Trek made no mention of a carbon Remedy 29 chassis – although you can bet the farm that one is coming – but there’s little to complain about with the all-new aluminum one. While we can’t comment on the frame weight (we weren’t able to tear one down for an actual measurement at the launch event), it’s unquestionably rigid, with large-diameter, hydroformed tubing throughout and corresponding oversized stays to maintain that stiffness from tip to tail.
Subtle details include the S-bend down tube that creates enough room for a water bottle cage, and the steeply sloped top tube and short strut that reinforces the seat tube while leaving plenty of standover clearance.
Trek applies its usual bag of suspension tricks to the new Remedy 9’s rear end, including the Full Floater dual-dynamic shock mounts for a more finely tuned spring rate, ABP (Active Braking Pivot) concentric rear dropout pivots that supposedly reduce the effects of braking on suspension performance, and the magnesium Evo rocker link that ties the seat stays to the shock.
A pair of flippable chips at the rear of the Evo link allow for slightly adjustable frame geometry, too, with the low position offering a 67.5-degree head tube angle and 350mm (13.78in) bottom bracket height. The high position delivers a steeper 68.3-degree head tube angle and raises the bottom bracket by 9mm. We did our testing with the bike set in the low position.
Flippable chips where the seat stays are joined to the rocker link allow you to fine-tune the geometry. ignore the markings on the seat stay, though, as they’re currently incorrect. the actual head tube angles are 67.5 and 68.3 degrees: James Huang/Future Publishing
Flippable chips where the seat stays are joined to the rocker link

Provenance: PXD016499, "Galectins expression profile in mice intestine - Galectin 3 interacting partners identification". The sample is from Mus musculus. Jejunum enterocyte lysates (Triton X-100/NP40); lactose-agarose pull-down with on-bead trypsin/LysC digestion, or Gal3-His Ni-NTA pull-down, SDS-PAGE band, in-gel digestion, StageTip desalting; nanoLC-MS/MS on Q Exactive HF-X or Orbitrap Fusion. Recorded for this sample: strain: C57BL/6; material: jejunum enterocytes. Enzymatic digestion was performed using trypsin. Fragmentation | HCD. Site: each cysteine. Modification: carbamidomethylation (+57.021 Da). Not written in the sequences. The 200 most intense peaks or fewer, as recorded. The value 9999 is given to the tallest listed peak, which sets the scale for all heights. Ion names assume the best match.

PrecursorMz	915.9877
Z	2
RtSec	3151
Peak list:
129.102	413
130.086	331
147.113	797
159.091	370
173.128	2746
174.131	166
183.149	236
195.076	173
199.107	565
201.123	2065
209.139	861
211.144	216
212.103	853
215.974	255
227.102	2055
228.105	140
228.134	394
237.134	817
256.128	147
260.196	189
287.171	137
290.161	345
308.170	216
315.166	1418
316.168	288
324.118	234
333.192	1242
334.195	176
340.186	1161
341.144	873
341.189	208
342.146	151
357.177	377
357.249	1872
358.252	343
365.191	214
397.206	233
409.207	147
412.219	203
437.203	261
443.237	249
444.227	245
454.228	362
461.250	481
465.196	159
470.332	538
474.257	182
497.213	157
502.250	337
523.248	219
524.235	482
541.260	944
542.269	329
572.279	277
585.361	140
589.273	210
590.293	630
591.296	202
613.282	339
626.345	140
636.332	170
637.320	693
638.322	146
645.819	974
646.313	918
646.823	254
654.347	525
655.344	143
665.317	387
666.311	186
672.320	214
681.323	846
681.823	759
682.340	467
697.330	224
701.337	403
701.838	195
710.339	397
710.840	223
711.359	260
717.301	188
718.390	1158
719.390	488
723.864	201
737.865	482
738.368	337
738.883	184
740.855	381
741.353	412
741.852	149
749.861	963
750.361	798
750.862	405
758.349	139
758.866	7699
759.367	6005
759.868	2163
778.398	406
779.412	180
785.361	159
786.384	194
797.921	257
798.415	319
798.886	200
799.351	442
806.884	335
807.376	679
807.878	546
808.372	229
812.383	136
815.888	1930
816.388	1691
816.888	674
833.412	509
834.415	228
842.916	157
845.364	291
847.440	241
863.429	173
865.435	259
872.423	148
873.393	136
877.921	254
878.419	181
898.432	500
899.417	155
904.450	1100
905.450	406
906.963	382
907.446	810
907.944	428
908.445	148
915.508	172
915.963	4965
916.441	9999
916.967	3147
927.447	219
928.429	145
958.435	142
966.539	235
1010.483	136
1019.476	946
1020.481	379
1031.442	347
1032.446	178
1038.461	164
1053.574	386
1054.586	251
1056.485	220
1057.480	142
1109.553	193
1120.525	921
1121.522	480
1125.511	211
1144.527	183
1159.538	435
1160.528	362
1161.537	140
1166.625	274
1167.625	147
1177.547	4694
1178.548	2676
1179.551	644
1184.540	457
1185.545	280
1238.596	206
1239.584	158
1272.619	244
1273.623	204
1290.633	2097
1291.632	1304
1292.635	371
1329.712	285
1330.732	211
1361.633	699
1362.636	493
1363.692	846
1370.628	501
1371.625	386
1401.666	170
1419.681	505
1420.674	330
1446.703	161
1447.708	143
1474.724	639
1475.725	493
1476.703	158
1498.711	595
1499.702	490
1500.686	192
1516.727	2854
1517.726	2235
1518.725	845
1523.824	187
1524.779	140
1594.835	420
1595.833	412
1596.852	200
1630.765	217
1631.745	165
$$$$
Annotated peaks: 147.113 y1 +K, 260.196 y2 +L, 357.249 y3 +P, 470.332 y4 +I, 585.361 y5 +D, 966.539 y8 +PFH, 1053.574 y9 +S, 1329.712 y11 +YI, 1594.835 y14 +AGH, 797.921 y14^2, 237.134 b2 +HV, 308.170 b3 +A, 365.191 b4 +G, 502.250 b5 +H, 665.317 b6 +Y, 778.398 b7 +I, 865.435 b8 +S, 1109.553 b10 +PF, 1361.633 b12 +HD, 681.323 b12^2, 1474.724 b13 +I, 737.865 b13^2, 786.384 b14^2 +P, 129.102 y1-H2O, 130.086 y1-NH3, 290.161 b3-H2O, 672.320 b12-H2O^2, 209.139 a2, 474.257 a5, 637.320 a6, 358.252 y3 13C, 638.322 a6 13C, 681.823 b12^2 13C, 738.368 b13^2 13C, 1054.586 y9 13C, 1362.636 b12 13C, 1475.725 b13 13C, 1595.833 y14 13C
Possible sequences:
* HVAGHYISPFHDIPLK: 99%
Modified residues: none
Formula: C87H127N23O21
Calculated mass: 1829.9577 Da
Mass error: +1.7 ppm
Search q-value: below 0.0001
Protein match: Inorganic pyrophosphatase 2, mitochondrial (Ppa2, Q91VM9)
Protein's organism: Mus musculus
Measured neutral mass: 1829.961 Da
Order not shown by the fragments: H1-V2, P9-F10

Other details include a mix of internal and external cable routing – including a port for stealth-style dropper posts, a tapered 1 1/8in to 1 1/2in head tube, a 92mm-wide bottom bracket shell with press-fit cups for use with standard 24mm-diameter spindles, cartridge bearing pivots and aluminum hardware throughout, and molded plastic guards for the down tube and driveside chain stay.
Equipment: Fantastic Shimano Deore XT group and solid kit but weighty wheels
The build kit on the Trek Remedy 9 29 is unapologetically workhorse. Included in the mix is a nearly complete Shimano Deore XT 2×10 group (a KMC X10 chain is the only substitution) and a RockShox Reverb Stealth dropper seatpost with Trek’s Bontrager house brand filling in the rest.
As usual, the Deore XT drivetrain was utterly flawless, with precise chain movement, excellent tactile feedback from the trigger shifter paddles, and quiet running even after hours in the ultra-fine Sedona dust.
Trek specs the remedy 9 29 with a shimano deore xt 2×10 drivetrain. iscg tabs are welded around the bottom bracket if you decide to use a chain guide: James Huang/Future Publishing
Trek specs the Remedy 9 29 with a Shimano Deore XT 2×10 drivetrain
Ditto for the matching hydraulic disc brakes, which provided tremendous power (partially thanks to 180mm rotors front and rear) as well as fantastic control – which we tested thoroughly on the Hangover trail’s steep, shear rock descent.
We had no issues with the majority of the Bontrager gear. The Rhythm Pro stem was sturdy with its generously proportioned extension and beefy handlebar clamp, the Race Lite aluminum bar was pleasantly rigid and usefully wide at 750mm across, and while the foam seemed softer than on aftermarket versions, the Evoke 2 saddle was still comfortable after our third ride of the day.
Bontrager has made enormous leaps forward with its tires in recent years. The Remedy 9 29’s XR3 Team Issue treads were meaty and grippy, with their well-reinforced knobs clawing tenaciously into the loose Arizona ground. They’re also reasonably light considering the true 2.3in width and carry speed well. We wished for a slightly softer compound on bare rock, though.
The wheels are a bit more disappointing. Currently, Trek’s website lists the stock wheelset as the new Bontrager Rhythm Elite model with its trick Rapid Drive rear hub, but that’s a typo – production bikes are actually coming with the old model, complete with about 200g of extra mass and a far slower-engaging rear hub. We tested the Remedy 29 9 with both old and new wheelsets and the new one is noticeably better.